Wireless Callbox

When you need to communicate with people who are at an outdoor location and you can’t run wires to that location, an outdoor wireless call box is the solution. Wireless call boxes enable people to place a call for assistance to a two-way radio or other wireless intercom.

New GSM Cell Phone Based Intercom Puts Communication Anywhere

Below is a video describing a wireless gsm intercom  available from IntercomsOnline.com. This Cell Phone intercom uses GSM cell phone technology to make calls to any landline or cell phone. You can place the intercom anywhere you can get cell phone service from AT&T or T-Mobile in the U.S., or Rogers in Canada. Other carriers like Sprint and Verizon use CDMA technology so the unit will not work on those.

With this intercom you don’t have to worry about range limitations of normal systems. As long as you have good service where you want to put it, range is unlimited.

This unit works well for driveway gate communication. When people drive up to the the gate and press the button, it will call pre-programmed telephone numbers so you can be anywhere in the world and still talk to visitors. You can press a key on your telephone’s keypad to activate an electric gate opener.

A keypad version allows people to enter codes to enter without having to press the call button. You can also program people’s cell phone numbers in the system so when they drive up to the gate, they can call the gate intercom and the gate will open based on their calling line ID info.

Programming the unit is done via text messaging so it can be done from anywhere.

An app is available that enables you to open the gate from the app.

To use it, you will need a cell phone plan from one of the wireless carriers mentioned.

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Advantages of a Portable Handheld Wireless Intercom

When relaxing at home, the last thing anybody wants is the disruption of an unexpected ring of the doorbell. This can bring up certain feelings of anxiety and discomfort in some people and is an issue that can promote a chain of antisocial behavior. Eliminating the unexpected worry of an unknown visitor can dramatically improve the quality of life and feeling of safety that one can feel in their own home. It could very well be a friend, but there is always the chance that it is an opportunistic criminal that is simply waiting for access the moment the door has been opened.

Fortunately, in recent years technology has afforded many people the luxury of security systems such as intercoms that give the homeowner the opportunity to screen visitors safely and effectively. However, it has been noted that even this method of aural intercom is not without its flaws. Relying solely on voice confirmation is not always effective when concerning the potential intrusion of strangers, aside from fraudulent claims (for example, asking to use the telephone for an emergency situation) there is also the risk that one may mishear the visitor and allow entry anyway.

This is where video intercom systems step in and fill in the gaps to provide an incredibly secure and comforting piece of technology to protect your home. But what is a portable handheld wireless video intercom? It is a two-part piece of technology that works very simply by transmitting footage captured in real time from the camera on the door, straight to the handheld portable device of the homeowner. This means that wherever you are in the house – in the bedroom, or in the basement doing laundry, you will be able to instantly hear and see who is stood at your door, virtually eliminating the chance of a fraudulent entry.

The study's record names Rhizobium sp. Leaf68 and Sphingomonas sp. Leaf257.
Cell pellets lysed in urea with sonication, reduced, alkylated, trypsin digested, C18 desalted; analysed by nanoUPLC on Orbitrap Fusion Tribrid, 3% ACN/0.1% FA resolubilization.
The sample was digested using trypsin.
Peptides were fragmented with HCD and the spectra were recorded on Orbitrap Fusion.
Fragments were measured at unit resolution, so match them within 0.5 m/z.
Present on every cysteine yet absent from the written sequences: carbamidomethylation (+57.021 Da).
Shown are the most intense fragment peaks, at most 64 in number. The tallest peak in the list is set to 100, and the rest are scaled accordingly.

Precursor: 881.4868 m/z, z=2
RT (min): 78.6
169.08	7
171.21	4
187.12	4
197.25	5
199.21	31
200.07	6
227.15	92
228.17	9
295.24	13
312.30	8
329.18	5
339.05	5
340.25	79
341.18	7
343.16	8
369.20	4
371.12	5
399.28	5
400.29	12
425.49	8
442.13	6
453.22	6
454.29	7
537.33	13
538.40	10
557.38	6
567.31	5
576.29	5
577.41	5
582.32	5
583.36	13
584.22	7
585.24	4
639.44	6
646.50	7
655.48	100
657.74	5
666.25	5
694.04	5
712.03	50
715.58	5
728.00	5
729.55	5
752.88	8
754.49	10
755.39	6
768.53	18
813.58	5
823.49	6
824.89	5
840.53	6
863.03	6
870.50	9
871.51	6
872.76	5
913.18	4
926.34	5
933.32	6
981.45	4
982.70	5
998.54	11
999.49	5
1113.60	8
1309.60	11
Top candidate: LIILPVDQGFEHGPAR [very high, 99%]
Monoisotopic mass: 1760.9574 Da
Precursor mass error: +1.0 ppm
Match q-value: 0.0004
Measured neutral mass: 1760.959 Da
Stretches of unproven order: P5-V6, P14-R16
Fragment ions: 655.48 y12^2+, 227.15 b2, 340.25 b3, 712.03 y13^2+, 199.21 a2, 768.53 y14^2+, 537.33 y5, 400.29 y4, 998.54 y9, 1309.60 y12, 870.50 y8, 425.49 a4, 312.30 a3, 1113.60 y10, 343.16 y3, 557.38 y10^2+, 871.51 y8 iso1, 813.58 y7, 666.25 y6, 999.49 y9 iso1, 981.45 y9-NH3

Many wireless video systems also have useful features such as image snapping – this will create a still image of the live feed, should you need to present evidence to the authorities of a nuisance visitor. So, how valuable is a portable handheld wireless video intercom? The answer to that specific question lies in how much security the average consumer feels that they need within their home. It is not unreasonable to expect that the average user will have multiple different needs for this affordable level of security, from living in a crime-ridden neighborhood, to simply being part of an at-risk and vulnerable group. This system has an advantage for everybody, and at current prices it is not a pipe dream.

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MURS Radio for Citizen VHF Radio

MURSMURS radio stands for an unlicensed two-way radio service known as Multi-Use Radio Service. It is intended for local communications in a short range, and uses spectrum in the range of 151 to 154 MHz. A MURS radio is intended for general use by public for business, private or other purposes. This use can be in the form of voice communication or data communication.

In the US, no license is required for using MURS, given that MURS system operates in accordance with related sections of FCC and CFR. MURS is the only Citizen VHF Band in the US. However, it is required that users should cooperate in the selection of channels and their usage in a manner to minimize or reduce interference to other users. A MURS radio can have a maximum Transmitter Power Output of 2 Watts, without any limits on the gain of the antenna. Antenna of a MURS system, if present above a mounting structure, must not have more than 20 feet height; or if present above ground, must not have more than 60 feet height. The MURS system is not allowed to be connected to a public switched telephone network, and should not be used in an aircraft during flight.

The range of a MURS radio system can vary from a half mile to over ten miles depending on terrain and the congestion of the channel. Typical MURS units currently cost from $50 to $500. There are many variations of MURS systems through which a user can talk to callboxes, handhelds or any other MURS device. MURS radio systems can be used in offices, industries, outdoors, homes, vehicles, camping, golf-courses, emergencies, and for a number of other uses.